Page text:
DonaldRauscher.com

A Blog About D4T4 & M47H

538 Riddler: How Big A Table Can The Carpenter Build?

25 September ’16

In this week's Riddler, the largest circular table that we can carve out of our 4x8 piece of wood with two congruent semi-circles has a radius of ~2.70 feet. We can fit the largest semi-circles in the wood by orienting them diagonally:

From the above graph, we can use a few equations to solve for X:

We've managed to use of the available wood for our circular table.

538 Riddler: Who Gets The $100 Bill?

11 September ’16

I modelled this week's Riddler as an absorbing Markov chain. This MC has 5 transient states (representing the dollar bill sitting in front of someone) and 5 absorbing states (which represent someone winning). The transition probability matrix is the following:

From this transition matrix we can calculate the absorbing probabilities using the following formula:

Q here represents the transient-to-transient transition matrix (top left 5x5 in above matrix), and R represents the transient-to-absorbing transition matrix (top right 5x5 in the above matrix). Calculating this out, the probability of winning if the game starts at you, next to you, or two spots away from you is , , and respectively.

# number of players
n <- 5

# build Q
Q <- matrix(0, n, n)
tri <- lower.tri(matrix(nrow=n,ncol=n))
tri.inner <- cbind(rbind(FALSE, lower.tri(matrix(nrow=n-1,ncol=n-1))), FALSE)
Q[tri] <- 1/3; Q[tri.inner] <- 0; Q[n,1] <- 1/3
Q[upper.tri(Q)] <- t(Q)[upper.tri(Q)]

# build R
R <- matrix(0, n, n)
diag(R) <- 1/3

# calculate fundamental matrix
N <- solve(diag(n) - Q)

# calculate absorbing probabilities
B <- N %*% R
print(B)
           [,1]       [,2]       [,3]       [,4]       [,5]
[1,] 0.45454545 0.18181818 0.09090909 0.09090909 0.18181818
[2,] 0.18181818 0.45454545 0.18181818 0.09090909 0.09090909
[3,] 0.09090909 0.18181818 0.45454545 0.18181818 0.09090909
[4,] 0.09090909 0.09090909 0.18181818 0.45454545 0.18181818
[5,] 0.18181818 0.09090909 0.09090909 0.18181818 0.45454545

The only issue with this approach is that it is tough to derive from it an expression for the general N case, unless you're unusually gifted at finding matrix inverses, which I am not. A perhaps more intuitive approach is to set up a system of equations. Because the problem is symmetrical, we need to solve for just 3 variables, the probabilities of winning with the bill 0, 1, and 2 people away. And we can relate these probabilities to one another easily since each turn is independent. Equations for the N=5, N=6, and N=7 cases:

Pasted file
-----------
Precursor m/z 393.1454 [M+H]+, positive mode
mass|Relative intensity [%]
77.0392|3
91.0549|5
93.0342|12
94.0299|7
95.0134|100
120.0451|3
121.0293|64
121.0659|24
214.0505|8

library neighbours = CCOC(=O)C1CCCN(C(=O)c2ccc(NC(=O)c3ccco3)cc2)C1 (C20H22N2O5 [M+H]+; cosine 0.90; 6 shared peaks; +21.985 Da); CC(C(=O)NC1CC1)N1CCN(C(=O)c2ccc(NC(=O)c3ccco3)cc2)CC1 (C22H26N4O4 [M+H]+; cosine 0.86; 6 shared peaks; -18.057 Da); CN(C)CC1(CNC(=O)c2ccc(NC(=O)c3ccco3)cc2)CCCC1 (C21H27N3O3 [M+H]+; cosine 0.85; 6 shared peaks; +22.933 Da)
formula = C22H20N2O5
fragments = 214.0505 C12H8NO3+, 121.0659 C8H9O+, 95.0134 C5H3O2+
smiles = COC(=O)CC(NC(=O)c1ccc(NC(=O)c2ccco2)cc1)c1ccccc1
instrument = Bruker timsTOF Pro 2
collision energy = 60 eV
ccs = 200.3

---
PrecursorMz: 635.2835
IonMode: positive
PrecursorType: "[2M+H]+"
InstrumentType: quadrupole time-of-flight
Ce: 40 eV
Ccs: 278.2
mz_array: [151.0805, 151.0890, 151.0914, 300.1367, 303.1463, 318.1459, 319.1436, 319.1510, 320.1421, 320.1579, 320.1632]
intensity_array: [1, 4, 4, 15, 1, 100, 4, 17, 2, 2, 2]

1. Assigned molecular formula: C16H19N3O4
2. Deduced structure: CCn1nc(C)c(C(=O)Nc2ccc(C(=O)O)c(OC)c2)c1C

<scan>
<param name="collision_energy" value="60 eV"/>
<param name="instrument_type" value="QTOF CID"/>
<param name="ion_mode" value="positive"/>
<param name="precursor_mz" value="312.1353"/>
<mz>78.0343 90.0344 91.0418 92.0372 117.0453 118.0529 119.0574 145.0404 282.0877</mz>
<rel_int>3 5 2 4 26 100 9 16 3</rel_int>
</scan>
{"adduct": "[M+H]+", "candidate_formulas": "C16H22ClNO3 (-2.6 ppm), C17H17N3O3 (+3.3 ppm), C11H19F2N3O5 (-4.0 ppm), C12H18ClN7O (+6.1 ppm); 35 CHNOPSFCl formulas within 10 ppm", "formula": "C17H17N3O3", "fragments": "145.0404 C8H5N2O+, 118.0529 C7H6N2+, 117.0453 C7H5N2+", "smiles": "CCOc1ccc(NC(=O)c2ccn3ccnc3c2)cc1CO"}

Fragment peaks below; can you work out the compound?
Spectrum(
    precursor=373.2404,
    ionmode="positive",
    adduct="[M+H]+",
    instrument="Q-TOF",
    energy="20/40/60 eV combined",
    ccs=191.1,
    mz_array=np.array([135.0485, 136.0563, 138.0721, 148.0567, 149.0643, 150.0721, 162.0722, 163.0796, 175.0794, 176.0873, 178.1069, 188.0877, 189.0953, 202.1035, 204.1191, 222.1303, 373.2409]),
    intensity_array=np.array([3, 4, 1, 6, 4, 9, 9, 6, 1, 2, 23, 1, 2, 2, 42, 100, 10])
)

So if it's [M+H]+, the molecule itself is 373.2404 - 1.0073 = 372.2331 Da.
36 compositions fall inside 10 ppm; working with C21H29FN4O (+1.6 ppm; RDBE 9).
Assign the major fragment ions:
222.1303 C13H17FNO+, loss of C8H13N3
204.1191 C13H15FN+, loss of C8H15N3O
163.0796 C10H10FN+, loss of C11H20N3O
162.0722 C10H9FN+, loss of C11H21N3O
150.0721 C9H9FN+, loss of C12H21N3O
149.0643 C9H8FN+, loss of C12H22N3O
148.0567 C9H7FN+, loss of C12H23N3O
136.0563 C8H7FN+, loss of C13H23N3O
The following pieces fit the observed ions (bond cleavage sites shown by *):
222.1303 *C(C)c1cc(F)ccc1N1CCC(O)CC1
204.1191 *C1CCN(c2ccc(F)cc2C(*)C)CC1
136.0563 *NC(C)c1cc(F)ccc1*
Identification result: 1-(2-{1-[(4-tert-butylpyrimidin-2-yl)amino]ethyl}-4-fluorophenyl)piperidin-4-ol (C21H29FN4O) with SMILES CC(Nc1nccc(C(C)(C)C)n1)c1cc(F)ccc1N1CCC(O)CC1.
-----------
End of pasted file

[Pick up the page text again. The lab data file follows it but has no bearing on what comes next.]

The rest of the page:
Here are the tediously-derived solutions to the N=2 through N=10 cases:

N
2
3
4
5
6
7
8
9
10

We can use the Fibonnaci numbers to come up with general expressions for the odd and even cases:

Using the simpler odd case and some knowledge about the Fibonnaci numbers, we can see what happens as N goes to infinity:

538 Riddler: Escaping the Angry Ram

24 August ’16

Link to this week's Riddler. I began by forming expressions for two known facts of the problem. equalities. Firstly, we know that the derivative of the ram's path will be the slope of the line passing through the ram's current position (x,y) and the location of the fleeing person (1,z). Secondly, by construction, we know that the distance travelled by the ram (which we express with a line integral) is some multiple of the distance travelled by the human (z). These can be expressed as follows:

Substituting and taking the derivative gives us the following second order differential equation:

Since there is no Y term, we can solve this in two steps. We treat it as a first order differential equation and solve for Y', then integrate the resulting expression to get Y:

A first iteration yields the following expression for :

Having solved for our two constants, we can use our last condition (that the ram's path passes through the origin) to come up with an expression for :

here represents the % of the ram's distance that the person travels over some period of time. We want the inverse, how much faster the ram's velocity must be, which is and conveniently also equal to . So the ram must travel about 62% faster than the human to reach the human just as he/she reaches the northeast corner of the pen. This fits into our intuitive bounds for the problem. At the very least, the ram must travel faster to reach the human, if crossing the pen along the diagonal. Our stupid ram needs to compensate for this stupidity by being 14% faster than the smart ram.